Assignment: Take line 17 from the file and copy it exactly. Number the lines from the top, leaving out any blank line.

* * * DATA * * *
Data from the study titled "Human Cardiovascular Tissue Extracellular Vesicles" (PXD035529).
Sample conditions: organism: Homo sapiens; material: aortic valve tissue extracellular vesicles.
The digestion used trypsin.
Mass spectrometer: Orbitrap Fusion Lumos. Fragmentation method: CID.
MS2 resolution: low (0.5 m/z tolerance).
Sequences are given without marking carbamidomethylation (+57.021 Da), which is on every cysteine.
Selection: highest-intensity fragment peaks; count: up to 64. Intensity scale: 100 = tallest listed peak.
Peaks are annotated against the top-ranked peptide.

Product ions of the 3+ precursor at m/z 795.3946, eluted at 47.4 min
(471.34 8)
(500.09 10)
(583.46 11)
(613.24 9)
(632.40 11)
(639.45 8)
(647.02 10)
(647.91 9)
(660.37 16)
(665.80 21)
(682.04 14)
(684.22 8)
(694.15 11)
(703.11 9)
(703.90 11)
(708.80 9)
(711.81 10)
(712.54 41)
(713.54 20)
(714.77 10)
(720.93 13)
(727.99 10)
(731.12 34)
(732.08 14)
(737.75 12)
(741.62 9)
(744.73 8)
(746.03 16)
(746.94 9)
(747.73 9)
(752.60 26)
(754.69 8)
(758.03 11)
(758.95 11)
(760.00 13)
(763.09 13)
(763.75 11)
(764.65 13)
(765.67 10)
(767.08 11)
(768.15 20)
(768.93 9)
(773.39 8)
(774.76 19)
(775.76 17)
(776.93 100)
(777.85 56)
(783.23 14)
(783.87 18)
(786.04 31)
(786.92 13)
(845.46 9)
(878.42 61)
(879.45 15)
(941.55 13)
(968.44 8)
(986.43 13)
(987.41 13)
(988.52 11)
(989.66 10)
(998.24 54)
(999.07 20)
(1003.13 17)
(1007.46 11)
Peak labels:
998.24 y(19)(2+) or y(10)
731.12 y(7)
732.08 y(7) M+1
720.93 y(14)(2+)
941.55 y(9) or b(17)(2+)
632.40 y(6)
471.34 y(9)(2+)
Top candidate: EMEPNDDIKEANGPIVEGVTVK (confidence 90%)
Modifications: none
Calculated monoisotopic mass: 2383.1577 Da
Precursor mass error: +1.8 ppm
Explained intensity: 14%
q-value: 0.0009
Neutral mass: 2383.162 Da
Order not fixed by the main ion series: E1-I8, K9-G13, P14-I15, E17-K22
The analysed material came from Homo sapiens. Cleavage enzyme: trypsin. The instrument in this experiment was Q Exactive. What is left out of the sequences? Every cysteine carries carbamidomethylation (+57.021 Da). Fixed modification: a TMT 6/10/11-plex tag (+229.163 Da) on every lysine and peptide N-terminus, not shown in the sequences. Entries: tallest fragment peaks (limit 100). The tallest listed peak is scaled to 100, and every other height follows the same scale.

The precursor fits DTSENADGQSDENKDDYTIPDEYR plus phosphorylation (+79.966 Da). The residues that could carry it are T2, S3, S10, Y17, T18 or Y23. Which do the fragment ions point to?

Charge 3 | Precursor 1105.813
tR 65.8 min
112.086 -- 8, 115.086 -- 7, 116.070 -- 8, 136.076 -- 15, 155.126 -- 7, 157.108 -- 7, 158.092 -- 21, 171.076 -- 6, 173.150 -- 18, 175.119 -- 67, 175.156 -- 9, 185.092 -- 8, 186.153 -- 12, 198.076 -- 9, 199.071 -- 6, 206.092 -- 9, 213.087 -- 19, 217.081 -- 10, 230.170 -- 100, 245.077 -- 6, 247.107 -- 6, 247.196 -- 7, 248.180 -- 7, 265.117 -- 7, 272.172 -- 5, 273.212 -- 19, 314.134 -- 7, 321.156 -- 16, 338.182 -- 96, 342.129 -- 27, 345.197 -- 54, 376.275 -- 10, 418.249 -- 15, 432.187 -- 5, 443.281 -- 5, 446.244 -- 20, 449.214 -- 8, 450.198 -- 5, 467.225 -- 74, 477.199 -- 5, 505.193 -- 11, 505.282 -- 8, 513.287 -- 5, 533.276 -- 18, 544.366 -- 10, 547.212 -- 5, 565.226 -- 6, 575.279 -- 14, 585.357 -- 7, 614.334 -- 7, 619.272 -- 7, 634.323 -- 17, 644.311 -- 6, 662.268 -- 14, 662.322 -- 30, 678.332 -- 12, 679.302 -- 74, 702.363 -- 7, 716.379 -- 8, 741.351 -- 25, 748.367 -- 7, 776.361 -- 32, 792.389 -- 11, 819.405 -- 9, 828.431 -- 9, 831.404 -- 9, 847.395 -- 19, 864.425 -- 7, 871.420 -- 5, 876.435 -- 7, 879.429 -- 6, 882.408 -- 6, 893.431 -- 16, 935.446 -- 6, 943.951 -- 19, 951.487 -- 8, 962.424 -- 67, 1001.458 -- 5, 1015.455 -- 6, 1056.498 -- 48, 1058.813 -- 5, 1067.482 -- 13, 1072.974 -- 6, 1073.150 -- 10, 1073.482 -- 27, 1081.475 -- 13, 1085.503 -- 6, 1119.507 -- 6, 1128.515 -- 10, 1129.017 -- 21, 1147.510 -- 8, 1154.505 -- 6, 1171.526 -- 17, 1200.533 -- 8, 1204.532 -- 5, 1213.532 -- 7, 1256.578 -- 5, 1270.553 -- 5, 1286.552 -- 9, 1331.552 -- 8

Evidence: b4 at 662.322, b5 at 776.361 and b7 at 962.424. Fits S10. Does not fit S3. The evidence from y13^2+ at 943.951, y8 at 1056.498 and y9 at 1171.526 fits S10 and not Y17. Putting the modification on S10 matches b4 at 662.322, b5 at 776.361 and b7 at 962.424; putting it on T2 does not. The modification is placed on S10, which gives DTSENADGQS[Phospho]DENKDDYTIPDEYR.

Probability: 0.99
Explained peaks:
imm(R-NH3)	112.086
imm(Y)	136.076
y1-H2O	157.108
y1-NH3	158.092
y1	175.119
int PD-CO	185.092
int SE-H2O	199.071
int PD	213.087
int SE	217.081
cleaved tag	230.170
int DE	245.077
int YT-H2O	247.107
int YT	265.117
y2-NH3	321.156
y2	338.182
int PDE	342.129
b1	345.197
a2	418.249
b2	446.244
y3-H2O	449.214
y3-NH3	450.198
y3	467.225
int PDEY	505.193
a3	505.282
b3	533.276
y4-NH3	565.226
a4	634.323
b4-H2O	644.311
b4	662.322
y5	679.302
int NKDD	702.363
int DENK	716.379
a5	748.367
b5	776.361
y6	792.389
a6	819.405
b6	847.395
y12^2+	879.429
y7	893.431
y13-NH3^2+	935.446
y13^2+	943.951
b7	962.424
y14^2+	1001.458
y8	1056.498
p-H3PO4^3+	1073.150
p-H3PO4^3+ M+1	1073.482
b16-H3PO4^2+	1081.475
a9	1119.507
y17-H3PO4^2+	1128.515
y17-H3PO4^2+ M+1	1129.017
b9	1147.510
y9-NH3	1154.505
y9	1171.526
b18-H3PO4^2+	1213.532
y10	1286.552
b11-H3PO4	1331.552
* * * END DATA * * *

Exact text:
(647.91 9)